Aerotoxic Syndrome threatens the health of airline pilots and passengers

” Aerotoxic Syndrome “: health threat to airline pilots and passengers?

Airline flights are a fairly safe reality. However, recently some French pilots have raised concerns about “Aerotoxic Syndrome” a deadly condition caused by contamination of air recirculation originating from the aircraft&#8217s engine. Specifically, the cause of Aerotoxic Syndrome, is attributed to inhaling air contaminated with toxic vapors from engine oils, inside an airplane.

The air recirculation system of an aircraft, pumps air from the outside: initially by means of mechanical pumps, in more modern times through the compressed air of turbomotors.

However, studies have found that the only harmful effects may be found in the cockpit, a concern for pilots but not for passengers, as Britain&#8217s civil aviation authorities report that there is “nothing for passengers or crew to be concerned about.” Only in February 2015 in Britain a “coroner” identified the cause of death that occurred in 2012 of a pilot, 43-year-old Richard Westgate, of British Airways: it was allegedly contaminated cockpit air during flight/work shifts. The response triggered initial insights into the etiologic link between on-board habitat and health risk. After years of persistent headaches, nausea and chronic fatigue that would, in the long run, over the years of flying, trigger and result through “toxic fumes” sucked in the sickness that would eventually cause the pilot”s death.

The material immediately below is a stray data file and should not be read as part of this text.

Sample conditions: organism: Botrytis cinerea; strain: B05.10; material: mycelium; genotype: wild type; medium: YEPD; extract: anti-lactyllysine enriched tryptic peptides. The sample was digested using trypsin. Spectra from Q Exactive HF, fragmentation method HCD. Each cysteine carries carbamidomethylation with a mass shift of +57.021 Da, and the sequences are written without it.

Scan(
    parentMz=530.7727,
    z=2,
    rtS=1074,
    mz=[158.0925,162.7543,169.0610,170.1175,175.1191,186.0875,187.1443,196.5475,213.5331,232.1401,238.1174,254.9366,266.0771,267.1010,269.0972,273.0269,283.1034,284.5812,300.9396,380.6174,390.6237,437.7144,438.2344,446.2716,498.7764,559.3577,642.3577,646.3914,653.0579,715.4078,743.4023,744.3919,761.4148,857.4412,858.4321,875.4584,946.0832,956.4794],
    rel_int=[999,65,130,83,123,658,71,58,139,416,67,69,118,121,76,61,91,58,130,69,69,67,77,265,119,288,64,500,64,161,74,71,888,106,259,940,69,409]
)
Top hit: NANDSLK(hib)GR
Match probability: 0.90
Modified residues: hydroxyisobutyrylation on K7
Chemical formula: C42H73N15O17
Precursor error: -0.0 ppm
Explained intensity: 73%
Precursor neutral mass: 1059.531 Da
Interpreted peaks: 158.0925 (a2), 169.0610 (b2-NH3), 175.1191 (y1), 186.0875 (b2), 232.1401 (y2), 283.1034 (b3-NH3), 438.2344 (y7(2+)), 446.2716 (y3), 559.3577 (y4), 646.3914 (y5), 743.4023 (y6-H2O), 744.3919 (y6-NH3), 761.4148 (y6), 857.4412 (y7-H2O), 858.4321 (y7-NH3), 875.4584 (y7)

After the scientific opinion, in Britain at least fifty pilot commanders from different countries, some of them retired, with tens of thousands of flight hours are intent on suing, denouncing the criticality of the air’environment on board and the risk related to the time spent on board of a disease kept hidden, at least since the 1950s. Until a few years ago precisely because of the absence of information, even most doctors were unable to diagnose it and treat the sick in a timely manner. Some experts are convinced that filters would solve the problem, preventing the release of a neurotoxin found in motor oil, Tricresyl phosphate (TCP).

This substance, TCP, is used as a food additive as it falls under antioxidants and acidity regulators under the category of calcium phosphates with the abbreviation E341.

In light of this complaint by the French drivers, comments Giovanni D’Agata of the “Sportello dei Diritti,” investigations and verifications and expert opinions will find substantial contradictions in the course of the hearings that will be held not only in Britain and France but also in many countries. Moving more and more rapidly from one place to another on Planet Earth is an increasingly practiced and indispensable reality in contemporary civilization and community, although it is necessary and will be necessary to estimate and verify the risk to health.